Today I chose to listen to my body.  I canceled my appointments and entrusted my graduate psychology students to the guidance of my co-teachers.

If your reaction is “So what?” then you can be my teacher for this piece of the journey.  Somewhere in your life you learned to accept illness as an indicator that you need to stop activity, rest and recover.

I didn’t even begin to learn that lesson until my breast cancer diagnosis at age thirty.  It was a loud wake up call that sounded an alarm about the dangers of  my increasingly busy lifestyle.

Listen to Symptoms

After eighteen years of trail and error attempts to discern the difference between “stay at home” and “keep going” symptoms, I now understand that symptoms indicate an imbalance in my body’s self-regulating system.  My body wants to be well.  It cries out for help through symptoms.

Some symptoms–rosacea on my cheeks, constipation, tension in my neck–are quiet whimpers that don’t demand I stop.  But they do invite me to pay attention to what I’m eating and drinking, my sleep and exercise patterns, and a host of other basic physical needs.  Oftentimes a simple adjustment in one of these areas eliminates the problem.

The fatigue I felt two days ago, the sore throat and mild head and body aches that appeared the next morning, and the cough that showed up last night, are louder cries.   They tell me that stopping just might be a good idea.

Create a Health Supporting Lifestyle

I made a decision after my bout with breast cancer to make my health a priority.  I created a lifestyle that allows me to take time off when my body needs it and to allot a percentage of my income for products that support my body’s efforts to be well in spite of all the challenges I’m up against living in of one of the most populous cities in the world.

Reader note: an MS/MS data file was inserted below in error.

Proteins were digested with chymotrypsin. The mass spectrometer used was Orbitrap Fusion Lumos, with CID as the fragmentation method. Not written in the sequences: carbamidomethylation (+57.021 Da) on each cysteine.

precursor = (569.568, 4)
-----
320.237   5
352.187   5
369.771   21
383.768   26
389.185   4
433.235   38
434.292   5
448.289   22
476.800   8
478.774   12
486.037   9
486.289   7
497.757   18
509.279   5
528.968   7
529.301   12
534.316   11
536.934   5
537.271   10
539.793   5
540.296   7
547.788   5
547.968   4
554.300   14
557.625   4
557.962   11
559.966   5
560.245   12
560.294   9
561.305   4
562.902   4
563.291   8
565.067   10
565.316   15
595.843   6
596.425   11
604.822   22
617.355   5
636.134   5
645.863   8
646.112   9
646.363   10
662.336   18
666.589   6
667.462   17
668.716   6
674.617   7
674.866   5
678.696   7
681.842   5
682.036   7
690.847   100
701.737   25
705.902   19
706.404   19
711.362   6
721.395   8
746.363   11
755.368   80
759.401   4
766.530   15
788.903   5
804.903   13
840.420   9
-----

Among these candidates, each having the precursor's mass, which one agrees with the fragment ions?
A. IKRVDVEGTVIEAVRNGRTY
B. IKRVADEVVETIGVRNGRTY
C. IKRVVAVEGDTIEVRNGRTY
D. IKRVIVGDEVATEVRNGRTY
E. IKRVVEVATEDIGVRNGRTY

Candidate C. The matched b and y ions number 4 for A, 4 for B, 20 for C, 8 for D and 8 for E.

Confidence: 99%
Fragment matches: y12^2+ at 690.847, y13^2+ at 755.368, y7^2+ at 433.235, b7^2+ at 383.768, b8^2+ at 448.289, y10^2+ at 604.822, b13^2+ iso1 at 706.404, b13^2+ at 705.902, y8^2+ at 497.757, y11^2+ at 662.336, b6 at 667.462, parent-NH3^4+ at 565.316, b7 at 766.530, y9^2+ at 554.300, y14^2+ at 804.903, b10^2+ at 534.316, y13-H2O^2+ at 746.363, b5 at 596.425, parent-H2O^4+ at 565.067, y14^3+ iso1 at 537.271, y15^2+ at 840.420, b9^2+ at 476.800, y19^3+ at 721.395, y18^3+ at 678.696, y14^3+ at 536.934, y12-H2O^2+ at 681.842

I’ve had seasons of both success and struggle with maintaining a health supporting lifestyle.  My inner compulsion to prove my self worth through productivity (how many people I help, how many presentations I give, how much money I make) coupled with external support for all the activity (happy clients and students, happy community groups, happy bank account) reinforce my often too busy lifestyle.

There’s Always A Reason Not To Stay Home

Reasons to not stay home when sick abound:

  1. I can’t afford it.
  2. I’m out of sick days.
  3. I have a deadline to meet.
  4. I’ll miss an important meeting.
  5. They (fill in the blank) are counting on me.

The truth is–nobody is better off when you or I show up as expected but cough, sneeze and spread our germs around.  I don’t care if Dr. Oz or the Surgeon General supports the frequently touted line “I don’t think I’m contagious anymore”– it’s just not a loving way to show up in our lives.

That’s my take on staying home when I’m sick.  If you have something to say about that, I’d love to hear your take on it!